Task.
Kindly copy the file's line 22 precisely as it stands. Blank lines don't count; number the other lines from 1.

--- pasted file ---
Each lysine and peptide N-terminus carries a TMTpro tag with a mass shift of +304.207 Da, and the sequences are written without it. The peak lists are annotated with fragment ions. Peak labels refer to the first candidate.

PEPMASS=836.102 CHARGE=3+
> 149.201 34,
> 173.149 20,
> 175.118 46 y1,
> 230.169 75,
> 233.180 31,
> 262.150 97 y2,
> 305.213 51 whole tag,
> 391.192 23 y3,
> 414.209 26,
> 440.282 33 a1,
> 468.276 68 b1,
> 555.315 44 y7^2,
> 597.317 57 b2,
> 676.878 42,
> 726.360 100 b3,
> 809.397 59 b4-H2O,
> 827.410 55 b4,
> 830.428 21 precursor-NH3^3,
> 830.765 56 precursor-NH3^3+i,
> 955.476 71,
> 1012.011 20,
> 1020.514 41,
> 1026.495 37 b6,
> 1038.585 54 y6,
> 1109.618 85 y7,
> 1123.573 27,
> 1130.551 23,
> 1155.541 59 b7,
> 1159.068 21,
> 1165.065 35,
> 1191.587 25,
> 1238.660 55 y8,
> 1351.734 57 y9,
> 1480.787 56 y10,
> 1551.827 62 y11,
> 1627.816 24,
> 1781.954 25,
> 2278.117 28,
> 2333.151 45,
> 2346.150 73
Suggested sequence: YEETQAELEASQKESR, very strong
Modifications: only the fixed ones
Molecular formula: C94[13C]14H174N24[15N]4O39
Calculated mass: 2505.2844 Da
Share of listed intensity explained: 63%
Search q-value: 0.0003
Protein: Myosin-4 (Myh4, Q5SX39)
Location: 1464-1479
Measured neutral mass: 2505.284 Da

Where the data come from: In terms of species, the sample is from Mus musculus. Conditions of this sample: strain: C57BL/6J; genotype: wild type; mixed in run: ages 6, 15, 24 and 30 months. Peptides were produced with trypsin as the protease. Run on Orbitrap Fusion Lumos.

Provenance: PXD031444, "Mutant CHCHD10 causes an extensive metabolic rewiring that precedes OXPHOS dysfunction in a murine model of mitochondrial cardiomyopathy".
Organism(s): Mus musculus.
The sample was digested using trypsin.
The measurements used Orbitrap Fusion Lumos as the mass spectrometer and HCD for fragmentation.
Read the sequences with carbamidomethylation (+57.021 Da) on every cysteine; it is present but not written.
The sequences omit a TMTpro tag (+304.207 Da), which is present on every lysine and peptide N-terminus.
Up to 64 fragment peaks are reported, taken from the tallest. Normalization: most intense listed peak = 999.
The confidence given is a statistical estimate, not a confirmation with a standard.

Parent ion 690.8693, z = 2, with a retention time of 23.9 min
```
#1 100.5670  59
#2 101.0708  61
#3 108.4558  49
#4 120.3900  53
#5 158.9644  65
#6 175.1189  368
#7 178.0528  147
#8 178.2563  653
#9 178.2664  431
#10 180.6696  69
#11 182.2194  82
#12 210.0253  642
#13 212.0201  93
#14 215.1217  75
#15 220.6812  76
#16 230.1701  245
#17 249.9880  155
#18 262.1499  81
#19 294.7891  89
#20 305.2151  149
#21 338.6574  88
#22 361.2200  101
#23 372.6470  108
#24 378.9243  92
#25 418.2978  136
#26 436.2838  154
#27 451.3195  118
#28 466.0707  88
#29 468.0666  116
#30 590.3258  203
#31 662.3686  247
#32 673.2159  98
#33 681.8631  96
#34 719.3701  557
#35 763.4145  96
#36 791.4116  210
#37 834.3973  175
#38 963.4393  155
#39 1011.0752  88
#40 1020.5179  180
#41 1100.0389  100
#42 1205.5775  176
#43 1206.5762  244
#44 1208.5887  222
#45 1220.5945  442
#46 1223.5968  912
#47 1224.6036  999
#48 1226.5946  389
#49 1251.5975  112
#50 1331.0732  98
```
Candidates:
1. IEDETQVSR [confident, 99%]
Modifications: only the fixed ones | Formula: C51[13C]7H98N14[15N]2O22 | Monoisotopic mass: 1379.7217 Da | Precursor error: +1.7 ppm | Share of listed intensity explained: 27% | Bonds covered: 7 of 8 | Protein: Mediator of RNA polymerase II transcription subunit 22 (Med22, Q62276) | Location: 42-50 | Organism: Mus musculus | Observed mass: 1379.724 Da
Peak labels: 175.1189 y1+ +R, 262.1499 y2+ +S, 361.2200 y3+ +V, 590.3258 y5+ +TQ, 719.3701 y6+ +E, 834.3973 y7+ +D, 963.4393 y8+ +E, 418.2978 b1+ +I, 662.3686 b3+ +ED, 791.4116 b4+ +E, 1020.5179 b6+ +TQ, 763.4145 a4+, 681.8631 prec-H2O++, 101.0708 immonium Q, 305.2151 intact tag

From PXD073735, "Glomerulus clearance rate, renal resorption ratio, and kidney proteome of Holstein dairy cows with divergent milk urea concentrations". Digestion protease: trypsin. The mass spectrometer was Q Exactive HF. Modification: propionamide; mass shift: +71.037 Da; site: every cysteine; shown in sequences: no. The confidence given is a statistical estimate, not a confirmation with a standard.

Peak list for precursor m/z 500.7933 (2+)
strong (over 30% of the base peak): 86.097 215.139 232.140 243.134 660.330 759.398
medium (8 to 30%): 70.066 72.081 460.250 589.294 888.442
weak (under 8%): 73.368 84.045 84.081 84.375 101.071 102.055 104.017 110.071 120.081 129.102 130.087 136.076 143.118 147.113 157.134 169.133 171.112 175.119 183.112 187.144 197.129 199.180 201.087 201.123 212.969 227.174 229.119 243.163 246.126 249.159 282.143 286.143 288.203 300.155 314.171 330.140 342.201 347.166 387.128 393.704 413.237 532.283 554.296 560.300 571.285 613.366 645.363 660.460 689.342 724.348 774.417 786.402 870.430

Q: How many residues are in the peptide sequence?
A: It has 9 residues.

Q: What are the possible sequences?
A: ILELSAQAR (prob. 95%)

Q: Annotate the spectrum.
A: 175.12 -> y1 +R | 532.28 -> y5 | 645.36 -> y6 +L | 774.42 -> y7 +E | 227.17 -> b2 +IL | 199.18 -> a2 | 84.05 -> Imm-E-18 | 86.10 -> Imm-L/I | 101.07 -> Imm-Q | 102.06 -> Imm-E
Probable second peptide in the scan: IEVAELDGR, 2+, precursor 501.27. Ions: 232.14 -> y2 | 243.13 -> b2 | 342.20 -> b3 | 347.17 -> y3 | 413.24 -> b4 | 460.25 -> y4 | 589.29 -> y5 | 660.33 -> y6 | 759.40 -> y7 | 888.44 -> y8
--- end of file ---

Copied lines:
> 955.476 71,